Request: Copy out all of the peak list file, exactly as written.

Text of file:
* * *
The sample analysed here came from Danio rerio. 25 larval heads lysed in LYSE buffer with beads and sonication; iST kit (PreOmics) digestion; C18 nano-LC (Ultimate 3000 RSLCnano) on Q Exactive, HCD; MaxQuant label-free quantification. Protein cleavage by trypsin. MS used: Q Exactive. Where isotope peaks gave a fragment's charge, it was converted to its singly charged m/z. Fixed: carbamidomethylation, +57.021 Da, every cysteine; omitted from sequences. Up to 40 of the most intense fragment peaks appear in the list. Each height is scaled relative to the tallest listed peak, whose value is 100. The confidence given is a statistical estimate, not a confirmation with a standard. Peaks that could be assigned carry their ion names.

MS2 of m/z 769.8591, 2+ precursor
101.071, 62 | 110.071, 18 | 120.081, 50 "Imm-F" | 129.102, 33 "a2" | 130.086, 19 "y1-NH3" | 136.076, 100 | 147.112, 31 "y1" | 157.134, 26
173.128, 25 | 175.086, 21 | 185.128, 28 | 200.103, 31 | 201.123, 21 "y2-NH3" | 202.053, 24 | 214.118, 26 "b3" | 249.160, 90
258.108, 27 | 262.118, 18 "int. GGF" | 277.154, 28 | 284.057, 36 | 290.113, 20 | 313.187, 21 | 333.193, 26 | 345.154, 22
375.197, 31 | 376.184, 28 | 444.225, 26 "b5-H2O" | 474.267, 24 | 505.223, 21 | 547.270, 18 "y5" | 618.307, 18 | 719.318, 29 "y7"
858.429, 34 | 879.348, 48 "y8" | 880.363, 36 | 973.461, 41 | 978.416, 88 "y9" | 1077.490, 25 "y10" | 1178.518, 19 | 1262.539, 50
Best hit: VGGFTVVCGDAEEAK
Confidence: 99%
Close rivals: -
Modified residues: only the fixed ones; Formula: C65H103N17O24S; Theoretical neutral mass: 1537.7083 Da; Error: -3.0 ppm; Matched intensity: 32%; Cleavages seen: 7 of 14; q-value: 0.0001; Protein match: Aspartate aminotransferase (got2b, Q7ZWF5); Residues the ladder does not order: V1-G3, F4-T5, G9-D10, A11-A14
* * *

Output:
The sample analysed here came from Danio rerio. 25 larval heads lysed in LYSE buffer with beads and sonication; iST kit (PreOmics) digestion; C18 nano-LC (Ultimate 3000 RSLCnano) on Q Exactive, HCD; MaxQuant label-free quantification. Protein cleavage by trypsin. MS used: Q Exactive. Where isotope peaks gave a fragment's charge, it was converted to its singly charged m/z. Fixed: carbamidomethylation, +57.021 Da, every cysteine; omitted from sequences. Up to 40 of the most intense fragment peaks appear in the list. Each height is scaled relative to the tallest listed peak, whose value is 100. The confidence given is a statistical estimate, not a confirmation with a standard. Peaks that could be assigned carry their ion names.

MS2 of m/z 769.8591, 2+ precursor
101.071, 62 | 110.071, 18 | 120.081, 50 "Imm-F" | 129.102, 33 "a2" | 130.086, 19 "y1-NH3" | 136.076, 100 | 147.112, 31 "y1" | 157.134, 26
173.128, 25 | 175.086, 21 | 185.128, 28 | 200.103, 31 | 201.123, 21 "y2-NH3" | 202.053, 24 | 214.118, 26 "b3" | 249.160, 90
258.108, 27 | 262.118, 18 "int. GGF" | 277.154, 28 | 284.057, 36 | 290.113, 20 | 313.187, 21 | 333.193, 26 | 345.154, 22
375.197, 31 | 376.184, 28 | 444.225, 26 "b5-H2O" | 474.267, 24 | 505.223, 21 | 547.270, 18 "y5" | 618.307, 18 | 719.318, 29 "y7"
858.429, 34 | 879.348, 48 "y8" | 880.363, 36 | 973.461, 41 | 978.416, 88 "y9" | 1077.490, 25 "y10" | 1178.518, 19 | 1262.539, 50
Best hit: VGGFTVVCGDAEEAK
Confidence: 99%
Close rivals: -
Modified residues: only the fixed ones; Formula: C65H103N17O24S; Theoretical neutral mass: 1537.7083 Da; Error: -3.0 ppm; Matched intensity: 32%; Cleavages seen: 7 of 14; q-value: 0.0001; Protein match: Aspartate aminotransferase (got2b, Q7ZWF5); Residues the ladder does not order: V1-G3, F4-T5, G9-D10, A11-A14